If you’re interested in importing a vehicle directly to the U.S. and having most of the work done for you, look at AustoUSA.com. Phil Newell there is experienced in the entire export/import process. Of course Troopies are not the only potentials for one’s own version of the “best” expedition vehicle. There are plenty of Hiluxes, Prados, and Land Rovers available as well, including many that were purchased by visitors, fully kitted with roof tents, fridges, etc., taken on a trip, and then ut up for sale when the owners returned home. This opens the possibility of landing in Australia and picking up a fully prepared vehicle for your own journey for about what it would cost to rent one from the many outfitters there. The AustoUSA site lists all the costs to have a vehicle delivered to the U.S., including shipping, customs, etc. There is literally a “click to purchase” button.

Tempted?

 

The Tacky Tourist Mug

Humans have been collecting souvenirs to commemorate their travels for a long time. 

Amber beads from Scandinavia, found in Ireland and dated to around 1,000 BC, are among the first objects to be classified as ‘souvenirs’ by archaeologists—probably because the scientists could figure out no practical use for them, the very definition of a souvenir. By the middle of the first millenium AD, religious authorites in Europe had become so tired of pilgrims breaking off pieces of holy buildings and statues to take home that they began manufacturing and handing out tiny ampullae filled with holy water to stem the vandalism. These soon proved too expensive to produce in mass quantities, so cheaper badges were substituted. Thus we can blame the church for the rows of junk in most modern gift shops.

Wealthy nineteenth-century travelers on the Grand Tour of Europe commonly had compact portraits painted of themselves next to famous landmarks such as the Arc de Triomphe. Anyone else see a direct line of descent to the selfie stick?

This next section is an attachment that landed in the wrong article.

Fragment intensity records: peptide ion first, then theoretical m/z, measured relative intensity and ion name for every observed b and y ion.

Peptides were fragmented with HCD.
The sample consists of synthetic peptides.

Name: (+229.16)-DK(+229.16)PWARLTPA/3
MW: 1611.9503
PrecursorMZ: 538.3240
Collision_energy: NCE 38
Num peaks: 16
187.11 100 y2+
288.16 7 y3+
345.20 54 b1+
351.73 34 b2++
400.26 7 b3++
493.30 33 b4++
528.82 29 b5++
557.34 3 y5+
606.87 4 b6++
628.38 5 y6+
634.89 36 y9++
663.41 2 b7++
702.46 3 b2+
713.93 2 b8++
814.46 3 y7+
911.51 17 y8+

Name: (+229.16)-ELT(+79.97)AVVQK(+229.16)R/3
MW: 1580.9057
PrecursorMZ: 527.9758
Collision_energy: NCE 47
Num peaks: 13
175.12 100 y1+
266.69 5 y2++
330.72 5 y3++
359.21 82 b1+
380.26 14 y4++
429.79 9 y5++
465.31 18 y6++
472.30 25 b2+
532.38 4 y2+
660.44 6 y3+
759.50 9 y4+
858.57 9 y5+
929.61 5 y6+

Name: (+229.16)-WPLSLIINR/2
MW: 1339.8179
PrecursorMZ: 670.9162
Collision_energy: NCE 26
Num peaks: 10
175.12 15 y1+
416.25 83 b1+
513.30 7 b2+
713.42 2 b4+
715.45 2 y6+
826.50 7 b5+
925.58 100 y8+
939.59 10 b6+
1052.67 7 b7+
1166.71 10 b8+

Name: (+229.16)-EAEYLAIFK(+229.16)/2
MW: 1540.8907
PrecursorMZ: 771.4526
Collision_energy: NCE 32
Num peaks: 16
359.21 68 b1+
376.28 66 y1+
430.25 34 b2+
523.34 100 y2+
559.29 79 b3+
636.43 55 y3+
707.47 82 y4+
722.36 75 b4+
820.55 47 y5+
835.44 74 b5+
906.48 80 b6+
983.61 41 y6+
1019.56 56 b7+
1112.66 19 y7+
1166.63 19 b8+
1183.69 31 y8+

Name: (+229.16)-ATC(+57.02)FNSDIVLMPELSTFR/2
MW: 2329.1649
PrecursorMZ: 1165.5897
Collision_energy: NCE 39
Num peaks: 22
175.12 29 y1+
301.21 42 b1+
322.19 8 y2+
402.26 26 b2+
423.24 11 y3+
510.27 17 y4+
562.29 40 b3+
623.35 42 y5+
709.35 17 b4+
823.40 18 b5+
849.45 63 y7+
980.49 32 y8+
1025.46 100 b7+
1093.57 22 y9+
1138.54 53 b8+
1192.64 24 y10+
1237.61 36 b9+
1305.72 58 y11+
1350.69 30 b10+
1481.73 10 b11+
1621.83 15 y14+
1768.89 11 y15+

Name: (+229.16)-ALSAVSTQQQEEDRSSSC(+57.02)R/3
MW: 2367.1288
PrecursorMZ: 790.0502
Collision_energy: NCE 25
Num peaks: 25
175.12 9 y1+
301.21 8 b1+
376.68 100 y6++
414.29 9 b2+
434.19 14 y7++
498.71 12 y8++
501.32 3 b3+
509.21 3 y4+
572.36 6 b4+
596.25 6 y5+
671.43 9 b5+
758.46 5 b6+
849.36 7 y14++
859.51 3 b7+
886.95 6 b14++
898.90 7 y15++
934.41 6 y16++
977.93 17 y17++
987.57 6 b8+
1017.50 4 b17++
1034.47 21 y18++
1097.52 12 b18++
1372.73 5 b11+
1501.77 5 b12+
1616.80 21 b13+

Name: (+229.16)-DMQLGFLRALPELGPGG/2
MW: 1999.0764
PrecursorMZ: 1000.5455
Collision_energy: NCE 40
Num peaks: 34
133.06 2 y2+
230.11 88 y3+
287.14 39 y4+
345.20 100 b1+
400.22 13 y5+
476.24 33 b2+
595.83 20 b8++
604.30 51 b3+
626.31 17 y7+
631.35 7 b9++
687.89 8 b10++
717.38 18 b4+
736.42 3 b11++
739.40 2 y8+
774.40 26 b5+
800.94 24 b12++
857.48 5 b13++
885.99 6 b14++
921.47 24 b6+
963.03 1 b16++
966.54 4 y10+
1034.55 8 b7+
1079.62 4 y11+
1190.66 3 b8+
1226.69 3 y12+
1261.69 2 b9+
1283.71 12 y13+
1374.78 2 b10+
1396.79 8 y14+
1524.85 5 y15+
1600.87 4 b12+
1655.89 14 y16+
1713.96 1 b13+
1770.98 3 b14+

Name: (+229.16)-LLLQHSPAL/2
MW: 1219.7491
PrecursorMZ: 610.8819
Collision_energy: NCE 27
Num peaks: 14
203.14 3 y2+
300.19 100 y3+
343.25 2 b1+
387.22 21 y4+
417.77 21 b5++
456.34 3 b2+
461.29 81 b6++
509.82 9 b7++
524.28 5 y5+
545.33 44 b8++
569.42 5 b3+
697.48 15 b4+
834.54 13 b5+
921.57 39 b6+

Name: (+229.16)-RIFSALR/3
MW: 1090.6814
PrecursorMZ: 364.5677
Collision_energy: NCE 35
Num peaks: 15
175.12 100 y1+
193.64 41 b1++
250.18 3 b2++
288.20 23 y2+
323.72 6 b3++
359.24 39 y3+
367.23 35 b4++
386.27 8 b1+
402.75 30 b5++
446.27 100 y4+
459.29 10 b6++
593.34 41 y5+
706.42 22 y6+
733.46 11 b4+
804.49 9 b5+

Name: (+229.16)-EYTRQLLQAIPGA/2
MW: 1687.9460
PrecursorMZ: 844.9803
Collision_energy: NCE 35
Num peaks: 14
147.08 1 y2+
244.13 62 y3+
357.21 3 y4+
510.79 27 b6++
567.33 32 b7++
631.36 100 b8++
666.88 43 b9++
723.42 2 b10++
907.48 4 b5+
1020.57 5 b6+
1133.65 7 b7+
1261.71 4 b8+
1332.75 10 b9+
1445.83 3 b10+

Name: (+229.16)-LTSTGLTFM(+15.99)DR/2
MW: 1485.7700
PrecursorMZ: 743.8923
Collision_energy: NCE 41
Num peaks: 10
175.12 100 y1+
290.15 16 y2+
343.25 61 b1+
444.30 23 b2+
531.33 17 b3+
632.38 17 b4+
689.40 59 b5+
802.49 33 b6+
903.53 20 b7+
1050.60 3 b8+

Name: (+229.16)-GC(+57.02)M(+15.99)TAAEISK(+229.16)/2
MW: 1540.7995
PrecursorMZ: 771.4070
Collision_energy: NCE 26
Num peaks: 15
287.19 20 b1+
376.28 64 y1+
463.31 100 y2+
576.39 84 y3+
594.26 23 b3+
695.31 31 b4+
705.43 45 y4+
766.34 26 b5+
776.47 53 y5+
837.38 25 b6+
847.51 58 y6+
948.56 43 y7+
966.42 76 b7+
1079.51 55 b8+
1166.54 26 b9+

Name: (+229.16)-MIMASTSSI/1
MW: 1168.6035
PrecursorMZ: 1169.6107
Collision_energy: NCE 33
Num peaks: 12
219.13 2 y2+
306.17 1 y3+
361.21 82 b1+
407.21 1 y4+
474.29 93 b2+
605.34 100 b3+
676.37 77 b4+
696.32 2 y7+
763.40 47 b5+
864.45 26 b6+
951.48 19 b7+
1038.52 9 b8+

These days, as mentioned, the word ‘souvenir’ generally calls to mind Elvis snow globes (the largest gift shop in the world is in Las Vegas), Chinese Inca figurines, and T-shirts. Yet the drive to take home some essentially inconsequential memento of exotic travels remains strong in us. How to assuage it without becoming an item of ridicule in the local paper on one’s death?

Roseann hit upon an excellent solution a few years ago, on a trip to Egypt. We’d hired Land Cruisers with camping and cooking equipment, but the only cups included were plastic throwaways. In a parking lot near the Pyramids she scanned the offerings of a group of vendors, and picked out a spectacularly hideous mug with Pharaonic motifs done in gold leaf. I chided her for contributing to the Chinese-ification of the souvenir trade until she turned it over and found it was made right there. And she had a nice ceramic mug for the rest of the trip, while I drank coffee from Dixie cups (we never found another souvenir mug dealer).

That mug (which she referred to as her ‘tacky tourist mug’), judiciously packed, made it home, and a tradition was born. Now we have an ever-expanding collection of mugs from destinations as diverse as Ushuaia and Steamboat Springs. While some remain decidedly on the tacky side—witness the Pope Mug from Argentina—many others simply commemorate a favorite town or cafe. And we never run out of coffee mugs for visitors.

Worth the space?

All motorcyclists carry that one luxury item they could do without, but which makes the trip so much more comfortable. For most riders it's a pillow, for some it’s a torque wrench or musical instrument. It used to be that chairs fell into that category. Lately, they seem to be on the must-have section of the packing list since so many riders are carrying one. Is it worth the 2 lb. and 14x5” it takes up in the pannier?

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I have always been one for simplicity, which usually meant no luxuries. That idea has been forever spoiled after this past Christmas and the purchase of two Helinox chairs and a table. Camping will never be the same. No more sitting on the ground to cook or using a pannier as a chair. The Chair One is perfect for enjoying a morning cup of coffee or relaxing with an evening  beer after a long day’s ride. With a conscious decision of not doing much for the day, you can easily spend hours, comfortably, playing games without noticing the compact size of these chairs. The table is made of a taut mesh, providing adequate stability for our travel chess board, and there are two inset cup holders to ensure no game gets spoiled by spilled liquid.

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The design is simple and the tent-pole-like aluminum frame dis/assembles quickly. It’s light and strong (can hold up to 320lbs.) and has four legs. Gone are the days of balancing on only two to save space.